11. The next step is to calculate the degrees of freedom. This is calculated

as follows:

df N

A

N

B

2. In our case this is 20 2. Therefore, the df 18.

12. Now you are ready to see if your results are statistically significant. In

order to this, consult Table A1 in Appendix A. As we did not make any

predictions about which group would find the information on train

times quicker than the other, we are interested in the critical t values

for a two-tailed test. If we had made a prediction that females would

find the train departure information quicker than males, we would be

looking at columns related to one-tailed values.

13. Once you have your tails sorted out, look for the column where it says

df 18. If your value of t is larger than the figure listed in that column

we can say that you have found a significant difference in search times

between females and males at the 5 per cent level (p 0.05). If it is

lower, we did not find a significant difference in search times between

males and females in your study. The final thing to mention here is how

to report this finding in your written report. Conventionally you would

report this finding as follows: t 0.89, df 18, two-tailed ns (where

ns stands for not significant). This could be written out more formally

as the mean time taken for females to find train departure information

(M 225.1 secs) using the PDA application is not significantly quicker

than the average time taken by male users (M 210.1 secs), t 0.89,

df 18, two-tailed ns.

Wilcoxon signed-ranks test

This test should be used if you have a two condition related design, using

the same participants (or matched participants) to participate in both con-

ditions. The aim of this test is to compare participants’ performance in the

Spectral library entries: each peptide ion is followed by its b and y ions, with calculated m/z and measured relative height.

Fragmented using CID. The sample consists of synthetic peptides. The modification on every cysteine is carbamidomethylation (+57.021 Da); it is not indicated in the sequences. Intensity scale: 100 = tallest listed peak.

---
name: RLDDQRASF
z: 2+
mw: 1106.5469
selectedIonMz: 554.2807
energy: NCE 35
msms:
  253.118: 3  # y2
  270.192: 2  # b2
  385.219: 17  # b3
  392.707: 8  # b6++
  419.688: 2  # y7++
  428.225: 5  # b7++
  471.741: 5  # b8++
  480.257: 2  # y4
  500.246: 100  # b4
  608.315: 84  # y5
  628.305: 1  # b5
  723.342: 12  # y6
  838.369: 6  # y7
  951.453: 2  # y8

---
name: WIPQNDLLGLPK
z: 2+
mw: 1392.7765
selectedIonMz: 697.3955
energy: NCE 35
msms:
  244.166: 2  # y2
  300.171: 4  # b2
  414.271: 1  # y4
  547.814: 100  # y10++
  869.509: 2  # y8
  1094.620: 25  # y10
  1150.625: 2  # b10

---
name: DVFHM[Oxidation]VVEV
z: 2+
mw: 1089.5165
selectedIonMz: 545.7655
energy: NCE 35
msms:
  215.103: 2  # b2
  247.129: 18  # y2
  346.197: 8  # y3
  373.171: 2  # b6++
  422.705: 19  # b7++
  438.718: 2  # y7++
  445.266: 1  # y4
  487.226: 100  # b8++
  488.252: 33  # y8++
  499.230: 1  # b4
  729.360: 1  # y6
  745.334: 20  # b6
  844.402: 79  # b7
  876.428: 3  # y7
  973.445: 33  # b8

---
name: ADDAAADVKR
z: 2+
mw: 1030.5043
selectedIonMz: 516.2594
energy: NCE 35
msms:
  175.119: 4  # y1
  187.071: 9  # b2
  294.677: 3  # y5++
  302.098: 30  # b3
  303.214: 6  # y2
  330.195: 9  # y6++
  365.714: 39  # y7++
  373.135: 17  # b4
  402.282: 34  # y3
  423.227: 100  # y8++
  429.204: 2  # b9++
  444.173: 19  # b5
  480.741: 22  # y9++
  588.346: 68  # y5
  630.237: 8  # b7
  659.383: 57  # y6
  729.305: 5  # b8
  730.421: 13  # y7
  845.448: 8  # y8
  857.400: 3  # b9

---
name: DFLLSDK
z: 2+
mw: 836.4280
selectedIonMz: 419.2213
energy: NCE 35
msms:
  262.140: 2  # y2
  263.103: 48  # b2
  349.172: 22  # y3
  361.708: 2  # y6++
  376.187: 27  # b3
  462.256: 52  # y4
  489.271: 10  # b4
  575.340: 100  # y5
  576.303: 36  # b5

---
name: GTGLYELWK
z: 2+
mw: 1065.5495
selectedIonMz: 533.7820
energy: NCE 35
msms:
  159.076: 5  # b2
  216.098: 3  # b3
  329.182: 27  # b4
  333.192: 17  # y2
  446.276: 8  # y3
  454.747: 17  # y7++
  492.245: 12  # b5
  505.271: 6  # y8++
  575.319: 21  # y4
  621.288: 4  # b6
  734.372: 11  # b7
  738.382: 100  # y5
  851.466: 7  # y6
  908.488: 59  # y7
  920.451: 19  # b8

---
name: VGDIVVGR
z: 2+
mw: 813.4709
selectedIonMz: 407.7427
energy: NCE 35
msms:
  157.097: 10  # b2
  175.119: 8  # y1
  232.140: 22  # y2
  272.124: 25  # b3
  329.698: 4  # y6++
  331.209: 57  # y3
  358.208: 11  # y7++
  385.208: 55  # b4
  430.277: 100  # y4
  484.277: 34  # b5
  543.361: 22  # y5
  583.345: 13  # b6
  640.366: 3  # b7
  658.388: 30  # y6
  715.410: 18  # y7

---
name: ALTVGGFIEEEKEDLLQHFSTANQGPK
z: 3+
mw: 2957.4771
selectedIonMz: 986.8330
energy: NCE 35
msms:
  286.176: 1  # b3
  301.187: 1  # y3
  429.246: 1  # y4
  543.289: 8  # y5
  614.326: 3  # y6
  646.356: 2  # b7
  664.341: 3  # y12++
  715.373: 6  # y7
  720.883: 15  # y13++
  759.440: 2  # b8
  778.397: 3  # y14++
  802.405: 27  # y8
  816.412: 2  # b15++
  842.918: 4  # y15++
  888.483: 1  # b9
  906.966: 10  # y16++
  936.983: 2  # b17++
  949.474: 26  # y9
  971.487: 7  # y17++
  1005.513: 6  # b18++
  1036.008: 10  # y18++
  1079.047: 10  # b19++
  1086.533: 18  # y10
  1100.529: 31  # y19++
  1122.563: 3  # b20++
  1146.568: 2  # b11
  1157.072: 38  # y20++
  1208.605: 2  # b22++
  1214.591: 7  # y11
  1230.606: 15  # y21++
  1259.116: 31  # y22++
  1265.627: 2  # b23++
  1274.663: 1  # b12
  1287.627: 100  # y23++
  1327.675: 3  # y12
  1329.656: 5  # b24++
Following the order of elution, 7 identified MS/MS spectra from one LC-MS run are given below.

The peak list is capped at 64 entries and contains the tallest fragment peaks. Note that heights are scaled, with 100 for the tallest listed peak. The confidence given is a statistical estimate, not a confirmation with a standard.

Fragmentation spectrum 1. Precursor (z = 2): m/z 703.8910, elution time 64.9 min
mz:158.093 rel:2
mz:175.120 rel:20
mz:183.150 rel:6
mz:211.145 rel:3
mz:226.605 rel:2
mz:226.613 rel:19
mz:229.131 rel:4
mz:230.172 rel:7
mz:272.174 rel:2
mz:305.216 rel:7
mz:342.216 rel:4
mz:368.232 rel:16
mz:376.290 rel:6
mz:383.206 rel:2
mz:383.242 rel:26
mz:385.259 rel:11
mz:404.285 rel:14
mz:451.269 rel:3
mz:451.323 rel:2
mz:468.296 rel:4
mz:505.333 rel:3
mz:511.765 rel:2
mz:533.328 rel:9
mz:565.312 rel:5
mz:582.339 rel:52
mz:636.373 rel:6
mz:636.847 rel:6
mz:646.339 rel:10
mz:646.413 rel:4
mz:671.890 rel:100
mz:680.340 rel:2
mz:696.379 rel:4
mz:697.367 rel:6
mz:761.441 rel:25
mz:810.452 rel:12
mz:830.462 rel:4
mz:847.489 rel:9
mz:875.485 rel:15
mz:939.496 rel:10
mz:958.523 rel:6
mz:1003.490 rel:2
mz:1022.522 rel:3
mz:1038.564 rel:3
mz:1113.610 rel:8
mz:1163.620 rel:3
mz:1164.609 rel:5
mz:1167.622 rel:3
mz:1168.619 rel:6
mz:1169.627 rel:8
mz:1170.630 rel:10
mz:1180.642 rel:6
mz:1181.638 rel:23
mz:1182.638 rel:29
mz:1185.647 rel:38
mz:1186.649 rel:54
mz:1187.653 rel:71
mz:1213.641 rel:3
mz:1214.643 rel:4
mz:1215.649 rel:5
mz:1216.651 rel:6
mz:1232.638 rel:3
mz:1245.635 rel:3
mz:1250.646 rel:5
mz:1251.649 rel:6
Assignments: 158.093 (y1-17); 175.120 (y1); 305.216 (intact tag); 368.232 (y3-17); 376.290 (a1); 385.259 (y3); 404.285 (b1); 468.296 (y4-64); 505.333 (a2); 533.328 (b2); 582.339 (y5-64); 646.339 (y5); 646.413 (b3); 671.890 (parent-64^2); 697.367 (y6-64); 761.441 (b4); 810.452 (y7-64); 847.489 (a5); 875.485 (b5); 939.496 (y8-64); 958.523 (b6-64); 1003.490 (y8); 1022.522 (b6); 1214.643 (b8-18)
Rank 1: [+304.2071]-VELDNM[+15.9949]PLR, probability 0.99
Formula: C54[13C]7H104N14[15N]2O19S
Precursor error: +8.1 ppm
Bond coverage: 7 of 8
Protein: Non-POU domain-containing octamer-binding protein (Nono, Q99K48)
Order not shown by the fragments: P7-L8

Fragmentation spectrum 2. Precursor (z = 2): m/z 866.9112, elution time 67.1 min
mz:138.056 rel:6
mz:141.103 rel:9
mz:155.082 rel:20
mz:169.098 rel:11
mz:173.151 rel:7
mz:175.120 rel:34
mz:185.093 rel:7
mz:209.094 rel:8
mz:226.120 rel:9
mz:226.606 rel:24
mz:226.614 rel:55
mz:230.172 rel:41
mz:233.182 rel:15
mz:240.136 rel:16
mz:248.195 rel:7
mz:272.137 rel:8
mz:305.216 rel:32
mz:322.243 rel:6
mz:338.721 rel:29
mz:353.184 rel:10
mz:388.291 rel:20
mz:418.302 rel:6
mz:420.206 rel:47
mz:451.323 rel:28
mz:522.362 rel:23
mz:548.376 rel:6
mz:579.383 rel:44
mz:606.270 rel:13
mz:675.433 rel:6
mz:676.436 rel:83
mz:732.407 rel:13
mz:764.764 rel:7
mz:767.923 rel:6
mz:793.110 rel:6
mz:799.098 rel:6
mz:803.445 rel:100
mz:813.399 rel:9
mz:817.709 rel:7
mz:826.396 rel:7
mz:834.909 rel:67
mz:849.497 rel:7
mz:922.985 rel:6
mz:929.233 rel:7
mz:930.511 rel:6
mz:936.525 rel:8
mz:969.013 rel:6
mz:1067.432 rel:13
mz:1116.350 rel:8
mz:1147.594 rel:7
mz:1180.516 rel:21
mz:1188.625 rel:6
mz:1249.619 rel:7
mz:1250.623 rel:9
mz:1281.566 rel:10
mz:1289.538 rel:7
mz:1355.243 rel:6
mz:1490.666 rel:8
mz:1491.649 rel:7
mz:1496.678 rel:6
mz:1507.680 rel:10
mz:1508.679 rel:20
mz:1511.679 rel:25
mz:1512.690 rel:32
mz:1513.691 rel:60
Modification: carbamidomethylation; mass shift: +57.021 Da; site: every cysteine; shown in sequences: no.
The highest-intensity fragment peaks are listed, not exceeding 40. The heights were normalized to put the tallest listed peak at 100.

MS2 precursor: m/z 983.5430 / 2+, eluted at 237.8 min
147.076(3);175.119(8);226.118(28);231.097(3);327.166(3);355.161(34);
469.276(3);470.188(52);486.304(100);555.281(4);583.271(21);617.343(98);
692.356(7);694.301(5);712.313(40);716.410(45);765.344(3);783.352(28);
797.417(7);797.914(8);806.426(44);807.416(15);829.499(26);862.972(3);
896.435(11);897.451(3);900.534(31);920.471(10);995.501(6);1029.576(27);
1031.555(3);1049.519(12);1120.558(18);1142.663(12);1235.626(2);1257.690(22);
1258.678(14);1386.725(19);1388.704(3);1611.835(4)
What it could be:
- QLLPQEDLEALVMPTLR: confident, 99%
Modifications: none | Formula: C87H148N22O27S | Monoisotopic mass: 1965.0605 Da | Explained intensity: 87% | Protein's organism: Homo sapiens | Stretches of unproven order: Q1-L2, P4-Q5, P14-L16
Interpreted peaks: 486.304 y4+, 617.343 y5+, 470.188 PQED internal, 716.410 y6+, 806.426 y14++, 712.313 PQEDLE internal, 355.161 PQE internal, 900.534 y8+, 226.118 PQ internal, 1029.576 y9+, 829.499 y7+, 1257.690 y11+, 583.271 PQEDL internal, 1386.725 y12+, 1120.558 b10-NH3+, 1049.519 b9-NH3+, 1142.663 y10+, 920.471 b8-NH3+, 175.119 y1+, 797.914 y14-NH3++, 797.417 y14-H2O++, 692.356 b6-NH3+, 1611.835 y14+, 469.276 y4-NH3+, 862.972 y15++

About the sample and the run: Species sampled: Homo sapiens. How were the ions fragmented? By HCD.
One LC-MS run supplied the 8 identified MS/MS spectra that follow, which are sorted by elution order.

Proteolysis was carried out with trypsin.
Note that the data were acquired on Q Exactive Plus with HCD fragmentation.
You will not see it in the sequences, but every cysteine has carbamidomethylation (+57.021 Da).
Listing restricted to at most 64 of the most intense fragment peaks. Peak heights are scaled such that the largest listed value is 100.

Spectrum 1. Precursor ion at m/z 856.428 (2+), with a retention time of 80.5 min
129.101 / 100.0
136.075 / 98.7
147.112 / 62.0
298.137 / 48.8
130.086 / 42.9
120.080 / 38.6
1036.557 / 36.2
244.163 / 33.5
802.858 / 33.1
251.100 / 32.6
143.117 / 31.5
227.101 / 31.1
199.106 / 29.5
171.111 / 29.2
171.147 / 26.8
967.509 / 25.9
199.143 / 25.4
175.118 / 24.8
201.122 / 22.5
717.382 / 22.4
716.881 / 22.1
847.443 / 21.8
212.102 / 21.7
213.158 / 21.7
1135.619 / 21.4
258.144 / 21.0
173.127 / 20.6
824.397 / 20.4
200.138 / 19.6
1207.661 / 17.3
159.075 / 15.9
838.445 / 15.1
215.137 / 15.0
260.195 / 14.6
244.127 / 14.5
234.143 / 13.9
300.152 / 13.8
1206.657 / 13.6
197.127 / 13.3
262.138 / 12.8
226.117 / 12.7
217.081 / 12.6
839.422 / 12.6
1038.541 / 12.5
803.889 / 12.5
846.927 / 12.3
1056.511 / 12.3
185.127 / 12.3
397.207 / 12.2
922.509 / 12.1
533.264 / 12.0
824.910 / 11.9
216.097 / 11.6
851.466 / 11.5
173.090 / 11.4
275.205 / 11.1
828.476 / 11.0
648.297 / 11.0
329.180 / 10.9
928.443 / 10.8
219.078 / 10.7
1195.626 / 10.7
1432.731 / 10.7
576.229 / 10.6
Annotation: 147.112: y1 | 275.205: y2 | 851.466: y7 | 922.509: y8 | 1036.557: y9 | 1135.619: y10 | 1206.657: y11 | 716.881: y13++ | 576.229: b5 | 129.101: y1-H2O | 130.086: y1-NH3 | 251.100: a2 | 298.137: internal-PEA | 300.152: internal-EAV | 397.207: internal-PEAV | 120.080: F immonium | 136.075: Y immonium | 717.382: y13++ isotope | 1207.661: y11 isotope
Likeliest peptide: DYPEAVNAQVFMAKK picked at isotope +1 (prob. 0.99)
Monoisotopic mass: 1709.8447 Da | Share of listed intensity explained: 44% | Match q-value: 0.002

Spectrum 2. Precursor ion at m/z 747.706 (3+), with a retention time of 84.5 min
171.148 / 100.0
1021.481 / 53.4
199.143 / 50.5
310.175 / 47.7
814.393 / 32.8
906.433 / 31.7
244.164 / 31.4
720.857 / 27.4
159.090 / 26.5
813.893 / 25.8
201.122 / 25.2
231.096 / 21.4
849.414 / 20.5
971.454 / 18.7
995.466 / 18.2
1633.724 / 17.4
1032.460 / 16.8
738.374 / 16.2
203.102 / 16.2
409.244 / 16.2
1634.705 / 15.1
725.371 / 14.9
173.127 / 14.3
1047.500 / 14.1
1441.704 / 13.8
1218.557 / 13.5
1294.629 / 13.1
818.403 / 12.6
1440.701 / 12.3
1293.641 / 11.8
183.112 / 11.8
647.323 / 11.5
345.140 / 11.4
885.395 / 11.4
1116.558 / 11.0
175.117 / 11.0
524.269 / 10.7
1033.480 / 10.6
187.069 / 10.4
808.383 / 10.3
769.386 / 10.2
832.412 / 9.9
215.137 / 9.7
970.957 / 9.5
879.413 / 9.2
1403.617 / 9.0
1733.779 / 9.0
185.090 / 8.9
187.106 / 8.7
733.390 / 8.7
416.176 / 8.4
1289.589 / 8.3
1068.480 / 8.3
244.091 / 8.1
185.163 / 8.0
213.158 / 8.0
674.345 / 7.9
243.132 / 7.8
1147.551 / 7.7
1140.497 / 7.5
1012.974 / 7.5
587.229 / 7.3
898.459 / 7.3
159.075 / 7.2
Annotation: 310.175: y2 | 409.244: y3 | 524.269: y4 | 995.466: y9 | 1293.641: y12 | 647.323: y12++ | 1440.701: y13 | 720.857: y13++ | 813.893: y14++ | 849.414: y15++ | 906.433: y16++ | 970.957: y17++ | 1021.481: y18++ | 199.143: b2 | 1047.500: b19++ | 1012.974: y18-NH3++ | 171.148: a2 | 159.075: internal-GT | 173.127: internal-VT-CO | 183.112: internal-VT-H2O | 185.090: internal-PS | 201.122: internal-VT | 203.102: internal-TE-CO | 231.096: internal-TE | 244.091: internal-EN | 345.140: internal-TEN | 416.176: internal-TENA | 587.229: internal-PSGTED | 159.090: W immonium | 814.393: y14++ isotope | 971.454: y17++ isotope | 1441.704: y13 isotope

two conditions to find out whether or not there is any difference between

the scores obtained. This test is the non-parametric equivalent of the

related t-test. The example we will use here will be data from a group of

participants who used two different methods of interaction to carry out a

web search using a PDA device. The first condition required participants

to use a stylus to interact with the application and the second condition

required them to use keypad entry. After using each version of the appli-

cation participants were asked to rate the usability of the device using a

Likert-type questionnaire. Let’s look at Technical Tip 3 to work through

how to calculate this statistic.

152 Understanding Mobile Human–Computer Interaction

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Data analysis 153

Technical Tip 3

Calculating a Wilcoxon singed-ranks test

The data obtained from this study comes from the attitude score obtained

from each participant on the Likert usability scale described above. The

scale was based on a 7-point scale. The higher the overall usability score,

the more positively the participant rated the PDA application. Table 8.7

provides information on what the initial data table may look like:

1. The first step in working out this formula is to calculate the difference

between each pair of scores, assigning plus or minus signs where

appropriate.

2. The next step is to rank the differences between the scores obtained

for the two conditions (ignoring the plus or minus signs this time).

3. After that, rank the plus difference and rank the minus differences.

4. Your data table should now look something like Table 8.8.

5. The next step is to take the smaller of the totals obtained for the plus

and minus rank differences. This gives us the value of a statistic called

W (remember this is called the Wilcoxon test) and this will be used to

look up the appropriate table for statistical significance.

6. The next step is to calculate the number of pairs of participants that do

not have tied scores. From the example above we can see that there

are no tied pairs of scores, therefore in this case N 10. However, if

Participant Stylus Input Attitude Score Keypad Entry Attitude Score

125 38

224 39

332 37

429 36

538 34

631 30

727 31

839 40

921 35

10 22 33

Table 8.7 Participant Attitude Scores for Stylus Input and Keypad Entry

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